Do Failing Schools Deserve a Second Chance?

Studies show tests, achievement don't improve when kids are forced to transfer out of underperforming schools.
Many experts argue that school closure should only be used as a last resort in extreme circumstances. (Photo: Matt Cardy/Getty Images)
Nov 15, 2011· 1 MIN READ

Until recently, San Francisco’s impoverished Bayview neighborhood was home to a single middle school: Willie Brown Jr. College Preparatory Academy. In 2010, only 15 percent of students scored proficient in reading and 17 percent in math. Discipline problems were rampant, teacher turnover was high, and enrollment plummeted to one third of capacity. Last June, the school locked its doors for the summer and never reopened them. As part of a federal grant program to fix failing schools, the district chose to close Willie Brown, disappointing many students, teachers, and families.

“You just pretty much broke up the whole community,” said Sheronda Perkins, mom to twin sixth graders and President of the PTA. “It was like a close-knit family.”

Was shutting Willie Brown really the best option for students? According to recent research, closing even the most underperforming schools can have unintended negative consequences.

TakePart contacted Ron Zimmer, associate professor of public policy and education at Vanderbilt University’s Peabody College, to learn more about the impact of school closure on student achievement.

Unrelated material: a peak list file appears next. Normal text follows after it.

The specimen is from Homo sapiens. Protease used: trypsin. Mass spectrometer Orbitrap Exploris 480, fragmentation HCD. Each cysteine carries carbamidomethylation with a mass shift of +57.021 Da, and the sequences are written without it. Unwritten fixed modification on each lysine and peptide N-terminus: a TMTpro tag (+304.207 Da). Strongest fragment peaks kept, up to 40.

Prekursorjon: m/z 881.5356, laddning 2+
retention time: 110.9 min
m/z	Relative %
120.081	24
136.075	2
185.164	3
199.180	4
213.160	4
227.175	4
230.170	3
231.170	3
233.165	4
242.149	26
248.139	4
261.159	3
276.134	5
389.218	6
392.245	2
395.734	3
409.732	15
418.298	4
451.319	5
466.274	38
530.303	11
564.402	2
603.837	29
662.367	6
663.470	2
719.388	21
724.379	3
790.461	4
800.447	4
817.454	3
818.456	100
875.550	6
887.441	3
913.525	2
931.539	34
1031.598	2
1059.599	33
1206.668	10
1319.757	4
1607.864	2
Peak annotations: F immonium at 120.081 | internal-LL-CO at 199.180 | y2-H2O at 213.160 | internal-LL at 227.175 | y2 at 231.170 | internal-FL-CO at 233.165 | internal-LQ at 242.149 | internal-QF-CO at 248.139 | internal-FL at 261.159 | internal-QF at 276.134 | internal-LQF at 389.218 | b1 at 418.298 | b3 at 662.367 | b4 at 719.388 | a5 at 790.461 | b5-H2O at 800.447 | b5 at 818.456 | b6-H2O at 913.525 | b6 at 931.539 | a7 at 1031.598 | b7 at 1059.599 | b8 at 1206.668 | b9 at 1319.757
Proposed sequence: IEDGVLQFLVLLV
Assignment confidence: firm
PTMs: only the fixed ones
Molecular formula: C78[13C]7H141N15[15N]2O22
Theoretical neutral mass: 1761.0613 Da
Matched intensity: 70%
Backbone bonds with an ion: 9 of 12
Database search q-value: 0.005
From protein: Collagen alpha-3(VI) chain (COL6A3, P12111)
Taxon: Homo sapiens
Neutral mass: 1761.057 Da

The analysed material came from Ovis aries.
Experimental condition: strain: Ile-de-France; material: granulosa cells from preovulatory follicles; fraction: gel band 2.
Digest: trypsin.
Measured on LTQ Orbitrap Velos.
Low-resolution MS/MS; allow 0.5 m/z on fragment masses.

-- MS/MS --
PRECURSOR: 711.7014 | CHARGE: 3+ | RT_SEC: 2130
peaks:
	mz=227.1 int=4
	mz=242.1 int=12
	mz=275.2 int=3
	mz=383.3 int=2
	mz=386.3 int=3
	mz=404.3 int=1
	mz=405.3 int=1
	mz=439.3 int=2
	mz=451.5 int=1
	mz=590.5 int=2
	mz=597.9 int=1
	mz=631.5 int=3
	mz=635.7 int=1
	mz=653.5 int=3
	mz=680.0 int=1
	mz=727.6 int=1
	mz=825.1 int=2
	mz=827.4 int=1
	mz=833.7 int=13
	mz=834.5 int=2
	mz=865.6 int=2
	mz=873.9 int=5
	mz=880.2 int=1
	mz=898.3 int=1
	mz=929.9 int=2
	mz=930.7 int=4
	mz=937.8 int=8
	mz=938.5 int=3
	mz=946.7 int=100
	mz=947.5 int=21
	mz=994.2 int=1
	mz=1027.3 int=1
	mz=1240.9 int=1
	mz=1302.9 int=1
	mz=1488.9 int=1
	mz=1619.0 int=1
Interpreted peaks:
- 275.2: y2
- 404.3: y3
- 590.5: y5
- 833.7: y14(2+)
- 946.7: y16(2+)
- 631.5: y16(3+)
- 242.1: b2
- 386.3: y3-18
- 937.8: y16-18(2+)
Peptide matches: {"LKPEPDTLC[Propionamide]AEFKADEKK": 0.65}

In a study to be published by the Journal of Urban Economics, Zimmer and his colleagues John Engberg, Brian Gill, and Gema Zamarro examined an anonymous urban district that shut down several low-performing schools.

Students’ attendance rates and test scores were measured before and after their transfer to surrounding institutions.

A school building does not cause low achievement

Zimmer told TakePart that even though student achievement was low at the original failing schools, test scores and attendance fell even further during students’ first year at the new ones.

The only exception was when students transferred to significantly better schools, but even in those cases, test scores remained the same.

“Our research suggests that students would have to transfer to much higher performing schools before they would experience positive results,” Zimmer concluded. “Therefore, at least in the particular district we examined, it may not be an effective strategy for raising student performance for most students.”

Marisa de la Torre, associate director at the University of Chicago’s Consortium on Chicago School Research, found similar results in her study of 44 Chicago schools closed between 2001 and 2006.

Most students were re-enrolled in equally low performing institutions, and several years later, were still achieveing at the same level.

“If you want the [closure] model to be successful, it’s going to crucially depend on having a supply of better schools and making an intentional effort to enroll the displaced students,” Torre said.

Given the emotional investment communities have in their schools, the expense and heartache involved in the shutting-down process, and the questionable improvement in subsequent academic outcomes, many experts argue that school closure should only be used as a last resort in extreme circumstances.

“A school building does not cause low achievement,” Robert Slavin, director of the Center for Research and Reform in Education at Johns Hopkins University, pointed out in EdWeek. “Bringing new leaders, new staff, and new programs with strong evidence of effectiveness, seem more likely to benefit struggling schools.”